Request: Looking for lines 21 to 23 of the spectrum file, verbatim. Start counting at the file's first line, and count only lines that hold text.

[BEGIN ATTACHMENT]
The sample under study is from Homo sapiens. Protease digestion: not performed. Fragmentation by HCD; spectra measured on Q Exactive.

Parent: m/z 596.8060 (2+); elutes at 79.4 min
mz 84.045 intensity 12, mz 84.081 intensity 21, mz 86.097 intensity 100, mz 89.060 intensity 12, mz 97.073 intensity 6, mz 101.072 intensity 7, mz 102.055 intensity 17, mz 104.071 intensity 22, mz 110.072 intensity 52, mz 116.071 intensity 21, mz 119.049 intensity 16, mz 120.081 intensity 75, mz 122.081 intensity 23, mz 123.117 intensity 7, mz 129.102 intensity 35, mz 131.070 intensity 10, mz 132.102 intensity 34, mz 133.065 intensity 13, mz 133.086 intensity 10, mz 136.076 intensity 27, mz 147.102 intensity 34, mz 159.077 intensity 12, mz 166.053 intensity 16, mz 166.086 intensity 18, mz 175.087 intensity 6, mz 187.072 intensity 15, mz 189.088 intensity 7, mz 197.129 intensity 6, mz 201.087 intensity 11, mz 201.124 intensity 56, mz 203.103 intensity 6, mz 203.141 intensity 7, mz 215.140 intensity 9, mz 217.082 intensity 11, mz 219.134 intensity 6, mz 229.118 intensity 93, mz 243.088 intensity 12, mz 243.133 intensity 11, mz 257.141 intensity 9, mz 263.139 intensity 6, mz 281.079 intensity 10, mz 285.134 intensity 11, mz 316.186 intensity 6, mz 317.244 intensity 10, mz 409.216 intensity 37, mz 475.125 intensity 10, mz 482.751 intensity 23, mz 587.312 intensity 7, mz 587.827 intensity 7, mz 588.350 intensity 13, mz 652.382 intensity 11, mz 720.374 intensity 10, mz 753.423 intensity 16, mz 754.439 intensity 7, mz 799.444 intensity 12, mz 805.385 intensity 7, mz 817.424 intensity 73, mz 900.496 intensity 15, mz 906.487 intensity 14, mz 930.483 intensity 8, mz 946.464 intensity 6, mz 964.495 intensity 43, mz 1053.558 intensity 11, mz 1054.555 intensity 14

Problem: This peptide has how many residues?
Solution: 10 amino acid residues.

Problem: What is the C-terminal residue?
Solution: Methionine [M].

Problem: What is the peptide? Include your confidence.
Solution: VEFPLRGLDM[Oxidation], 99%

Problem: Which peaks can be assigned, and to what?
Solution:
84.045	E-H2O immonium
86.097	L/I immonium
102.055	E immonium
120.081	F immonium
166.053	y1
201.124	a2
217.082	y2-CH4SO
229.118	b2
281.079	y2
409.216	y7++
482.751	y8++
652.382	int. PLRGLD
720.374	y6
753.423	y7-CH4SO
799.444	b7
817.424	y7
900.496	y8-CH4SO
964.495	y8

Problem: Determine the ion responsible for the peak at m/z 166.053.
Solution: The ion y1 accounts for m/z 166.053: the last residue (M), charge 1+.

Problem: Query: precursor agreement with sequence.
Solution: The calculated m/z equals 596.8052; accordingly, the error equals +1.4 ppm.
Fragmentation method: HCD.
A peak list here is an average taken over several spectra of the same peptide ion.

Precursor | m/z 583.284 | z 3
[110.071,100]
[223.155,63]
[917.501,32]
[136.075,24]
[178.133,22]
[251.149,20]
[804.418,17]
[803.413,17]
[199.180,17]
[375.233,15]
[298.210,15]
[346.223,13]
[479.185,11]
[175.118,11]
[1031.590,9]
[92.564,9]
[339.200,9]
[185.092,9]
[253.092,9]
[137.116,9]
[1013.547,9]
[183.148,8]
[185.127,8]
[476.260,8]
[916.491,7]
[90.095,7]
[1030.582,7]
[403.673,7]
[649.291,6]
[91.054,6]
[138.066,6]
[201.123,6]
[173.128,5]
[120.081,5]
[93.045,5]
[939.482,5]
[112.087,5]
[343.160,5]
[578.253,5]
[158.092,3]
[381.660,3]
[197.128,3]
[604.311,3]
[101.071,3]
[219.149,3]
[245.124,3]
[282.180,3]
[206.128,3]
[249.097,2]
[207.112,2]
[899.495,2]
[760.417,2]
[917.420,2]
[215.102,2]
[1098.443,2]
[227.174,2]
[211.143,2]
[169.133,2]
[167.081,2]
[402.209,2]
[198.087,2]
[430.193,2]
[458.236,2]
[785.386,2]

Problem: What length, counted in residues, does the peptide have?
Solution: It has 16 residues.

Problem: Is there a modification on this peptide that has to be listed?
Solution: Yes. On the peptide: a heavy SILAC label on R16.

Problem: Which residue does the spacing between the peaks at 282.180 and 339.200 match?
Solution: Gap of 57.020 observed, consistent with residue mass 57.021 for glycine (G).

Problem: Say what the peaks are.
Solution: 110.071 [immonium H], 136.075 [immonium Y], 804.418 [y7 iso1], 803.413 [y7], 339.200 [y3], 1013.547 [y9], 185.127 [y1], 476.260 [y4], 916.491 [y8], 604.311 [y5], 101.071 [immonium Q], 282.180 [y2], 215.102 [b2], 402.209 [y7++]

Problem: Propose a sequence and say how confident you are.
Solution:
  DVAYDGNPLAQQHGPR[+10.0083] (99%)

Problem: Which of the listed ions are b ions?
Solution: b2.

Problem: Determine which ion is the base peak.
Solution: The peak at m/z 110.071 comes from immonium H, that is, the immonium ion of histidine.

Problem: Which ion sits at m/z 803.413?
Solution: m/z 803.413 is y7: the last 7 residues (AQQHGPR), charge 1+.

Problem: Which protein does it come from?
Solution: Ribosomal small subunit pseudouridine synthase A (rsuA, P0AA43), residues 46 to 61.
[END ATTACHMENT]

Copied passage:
409.216	y7++
482.751	y8++
652.382	int. PLRGLD